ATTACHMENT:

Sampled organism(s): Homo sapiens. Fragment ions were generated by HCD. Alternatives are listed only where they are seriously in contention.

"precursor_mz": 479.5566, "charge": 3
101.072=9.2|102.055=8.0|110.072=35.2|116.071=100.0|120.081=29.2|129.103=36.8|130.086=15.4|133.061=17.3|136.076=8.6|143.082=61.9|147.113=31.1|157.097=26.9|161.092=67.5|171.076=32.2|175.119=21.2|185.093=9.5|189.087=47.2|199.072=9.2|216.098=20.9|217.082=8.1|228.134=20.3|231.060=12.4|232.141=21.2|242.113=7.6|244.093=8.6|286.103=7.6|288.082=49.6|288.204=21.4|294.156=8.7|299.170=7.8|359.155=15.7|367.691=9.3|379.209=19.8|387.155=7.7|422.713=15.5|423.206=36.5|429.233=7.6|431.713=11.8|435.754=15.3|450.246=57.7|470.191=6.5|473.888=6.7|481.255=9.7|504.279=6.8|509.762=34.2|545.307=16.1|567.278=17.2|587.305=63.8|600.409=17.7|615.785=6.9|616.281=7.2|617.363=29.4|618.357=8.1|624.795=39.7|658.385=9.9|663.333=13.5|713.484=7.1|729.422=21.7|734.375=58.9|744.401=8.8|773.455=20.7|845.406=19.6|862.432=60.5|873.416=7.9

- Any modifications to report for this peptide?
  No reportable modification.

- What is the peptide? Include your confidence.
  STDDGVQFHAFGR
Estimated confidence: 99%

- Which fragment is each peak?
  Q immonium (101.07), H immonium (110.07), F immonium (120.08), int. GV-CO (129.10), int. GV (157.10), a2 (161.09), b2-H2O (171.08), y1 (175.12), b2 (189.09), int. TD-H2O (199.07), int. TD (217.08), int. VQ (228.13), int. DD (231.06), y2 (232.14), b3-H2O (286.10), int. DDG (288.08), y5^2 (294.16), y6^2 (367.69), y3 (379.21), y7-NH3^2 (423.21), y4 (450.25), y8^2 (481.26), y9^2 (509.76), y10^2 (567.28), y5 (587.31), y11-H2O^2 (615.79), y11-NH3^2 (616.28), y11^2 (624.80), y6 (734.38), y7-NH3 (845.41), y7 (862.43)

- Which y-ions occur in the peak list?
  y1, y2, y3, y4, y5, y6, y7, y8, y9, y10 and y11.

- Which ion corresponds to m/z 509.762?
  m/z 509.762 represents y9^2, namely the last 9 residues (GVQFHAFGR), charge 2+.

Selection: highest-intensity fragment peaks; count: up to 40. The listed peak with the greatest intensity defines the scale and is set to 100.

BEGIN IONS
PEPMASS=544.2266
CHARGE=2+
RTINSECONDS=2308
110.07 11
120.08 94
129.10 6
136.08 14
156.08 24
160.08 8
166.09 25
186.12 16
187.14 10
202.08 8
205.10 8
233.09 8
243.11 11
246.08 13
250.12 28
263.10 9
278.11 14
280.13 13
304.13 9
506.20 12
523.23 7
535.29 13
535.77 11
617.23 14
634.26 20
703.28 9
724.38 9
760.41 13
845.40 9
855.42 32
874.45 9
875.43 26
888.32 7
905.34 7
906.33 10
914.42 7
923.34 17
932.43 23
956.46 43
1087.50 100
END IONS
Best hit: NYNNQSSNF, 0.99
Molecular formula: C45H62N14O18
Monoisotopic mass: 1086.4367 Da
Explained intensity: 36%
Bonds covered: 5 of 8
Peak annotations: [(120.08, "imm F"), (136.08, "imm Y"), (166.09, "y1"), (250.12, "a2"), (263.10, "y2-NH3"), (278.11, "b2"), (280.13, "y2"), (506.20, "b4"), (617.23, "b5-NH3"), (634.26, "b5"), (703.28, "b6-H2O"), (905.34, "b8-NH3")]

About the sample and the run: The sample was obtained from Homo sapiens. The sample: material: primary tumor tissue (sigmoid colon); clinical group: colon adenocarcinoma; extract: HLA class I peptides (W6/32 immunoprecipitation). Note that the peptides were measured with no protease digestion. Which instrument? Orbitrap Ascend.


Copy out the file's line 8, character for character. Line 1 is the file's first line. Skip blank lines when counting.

Estimated confidence: 99%